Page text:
Downstream from Macon, the Ocmulgee began to swell with flood flow, spilling over at US-341 at Hawkinsville in the wee hours of March 9, having doubled its depth in the channel at US341 in just over 24 hours. The floodwater bolus pushed further down and over the channel near Abbeville around 10 pm March 10, 15 and a half hours time lapsed between the two. Ocmulgee initially behaved on the passing through Lumber City, sticking in its channel on its way to rendezvous with Oconee River, the twins teaming up to flood next near Baxley.

Oconee River started flooding March 6 around 7pm. USGS provisional data recorded the first channel breach at the monitoring station in the upper Oconee River watershed near Penfield. Downstream at Milledgeville the monitors lit up for extreme high flow however, the channel held and did not breach, containing Oconee River flow through the whole March event. Downstream at Avant Mine, flood stage was breached March 8 around 8 am, a 36 hour lapse from the first overflow at Penfield. In less than 19 hours following, flooding began near Oconee, this one coming on March 9 at around 230 am. Dropping further downstream to Dublin, flooding started up on a 52 hour delay, beginning March 11 around the morning commute, 7 am. Another day forward, March 12 around 8 pm, Oconee broke out of the channel at Mount Vernon, 37 hours lapsed from flooding recorded on the upstream monitoring station.

Oconee River gradually stopped flooding in the same order that it started, with Mount Vernon being the last station to quit, Sunday afternoon on March 17, ending 11 days of flooding. Ocmulgee River continues to flood near Abbeville, the last monitored location ahead of the confluence with Oconee, the genesis of Altamaha River.

Flooding initially began at the second monitoring station of the Altamaha near Baxley where the channel is shallower, just below 13 ft deep. The breach near Baxley occurred March 9 right before the lunch hour. Twenty-five hours later, Altamaha was recorded spilling over upstream at the first monitoring station, near Charlotteville, just after the noon hour on March 10. Altamaha flooded near Charlotteville and Baxley four days before flood hit downstream at Doctortown, March 13 around the evening commute, 5pm. Another time lapse two and a half days forward, around 230 am March 16, flooding began at Everett City.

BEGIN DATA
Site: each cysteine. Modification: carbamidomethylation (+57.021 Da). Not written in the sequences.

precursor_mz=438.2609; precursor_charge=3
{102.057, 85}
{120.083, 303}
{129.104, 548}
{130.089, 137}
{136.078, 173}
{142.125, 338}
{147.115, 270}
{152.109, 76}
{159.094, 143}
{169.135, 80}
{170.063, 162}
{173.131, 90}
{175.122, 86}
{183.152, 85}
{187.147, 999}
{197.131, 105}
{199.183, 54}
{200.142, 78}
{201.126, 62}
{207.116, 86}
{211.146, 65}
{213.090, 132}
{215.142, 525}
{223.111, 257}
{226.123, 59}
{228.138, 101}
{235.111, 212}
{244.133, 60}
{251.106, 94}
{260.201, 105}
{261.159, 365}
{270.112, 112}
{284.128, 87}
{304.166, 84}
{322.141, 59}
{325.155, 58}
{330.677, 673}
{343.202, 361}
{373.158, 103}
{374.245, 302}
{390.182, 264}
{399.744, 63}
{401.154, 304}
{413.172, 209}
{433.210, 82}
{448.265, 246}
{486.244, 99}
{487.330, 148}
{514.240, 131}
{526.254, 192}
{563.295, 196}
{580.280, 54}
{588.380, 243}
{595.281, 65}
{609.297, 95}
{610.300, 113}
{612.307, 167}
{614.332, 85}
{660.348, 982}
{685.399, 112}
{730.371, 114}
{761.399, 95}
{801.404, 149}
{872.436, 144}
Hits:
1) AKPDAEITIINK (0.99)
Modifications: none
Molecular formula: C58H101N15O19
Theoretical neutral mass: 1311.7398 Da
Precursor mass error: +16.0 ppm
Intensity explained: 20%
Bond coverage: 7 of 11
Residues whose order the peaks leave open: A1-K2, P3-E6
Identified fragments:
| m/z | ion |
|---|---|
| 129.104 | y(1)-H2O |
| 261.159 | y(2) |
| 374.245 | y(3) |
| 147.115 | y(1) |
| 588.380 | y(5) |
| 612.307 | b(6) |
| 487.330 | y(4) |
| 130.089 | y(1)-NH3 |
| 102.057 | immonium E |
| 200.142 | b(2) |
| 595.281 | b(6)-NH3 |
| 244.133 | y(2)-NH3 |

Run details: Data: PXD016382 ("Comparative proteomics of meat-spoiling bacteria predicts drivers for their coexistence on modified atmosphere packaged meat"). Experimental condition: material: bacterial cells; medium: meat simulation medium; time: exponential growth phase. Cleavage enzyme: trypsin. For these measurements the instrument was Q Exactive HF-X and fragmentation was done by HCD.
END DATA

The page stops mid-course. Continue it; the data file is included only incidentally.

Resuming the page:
The blackwater river Ohoopee began flooding near Reidsville the afternoon of March 7, depositing more than 3000 cubic feet per second into the over-full Altamaha system between Baxley and Doctortown. Ohoopee ran over flood stage for nearly two weeks in March, finally returning inside the channel mid-morning on March 20. Not to be outdone or forgotten, Ohoopee rose up again and overflowed on March 25, still rising on Day 21. Flooding on the Ohoopee River finally ended in early April.

The beginning of the end
Altamaha River flow volume started to taper off on March 21, first noted in the upper end near Charlotteville. The glut of flood flow had passed by the first monitor and made its way downstream, flooding all the way. As of Saturday, March 23, the flow volume at the top end was under 30 thousand cubic feet per second, and more than double, over 60 thousand cfs at the lower end near Everett City. The depth of flow above flood stage as of Saturday March 23 ranged from half a foot over at the top end of Altamaha to three feet over flood stage downstream, the monitors near Charlotteville, Baxley, at Doctortown and Everett City gradually receding with no further encouragement from flooding tributaries.

Altamaha River flood finally receded beneath flood stage near Charlotteville around 9 pm on flood event Day 17, March 23. By Day 18 mid-morning, Altamaha flooding was over at Doctortown. As the Ohoopee River kicked up a flood fuss again on March 25, Altamaha River continued to recede, ending the overflow at the bottom end near Everett City over the noon hour on the 20th day, March 26. Altamaha River finally ceased flooding near Baxlay on April 4, Day 29.

Savannah River flooding initially broke out near lower end Cylo around 5 pm on March 10. Flooding progressed backward on the Savannah River, spilling out upstream at Burtons Ferry Road near Millhaven a little more than two days later. As seen with Altamaha flood progression, the channel depth may have something to do with the order of flood breach. Minor flood stage near Cylo is 11 ft, where upstream near Millhaven the channel is 15 ft deep. The time lapse between the two breaches, downstream to upstream, 52 hours.

Savannah River flooding ended on April 4.

Satilla River began to flood at GA158 near Waycross on Day 18, the afternoon of March 24. Flooding here subsided overnight, ending early in the wee hours of March 27. Alabaha River got out of the channel at GA 203 near Blackshear the afternoon of March 23, flooding less than 48 hours in total. Little Satilla River kicked up flooding near Offerman for the second time during the March floods, overflowing Day 17 late afternoon. By Day 30, Little Satilla runs right at flood stage, looking to collapse the overflow and get in line sometime April 5. Satilla River runs over the channel at Atkinson, running more than a foot over on April 5.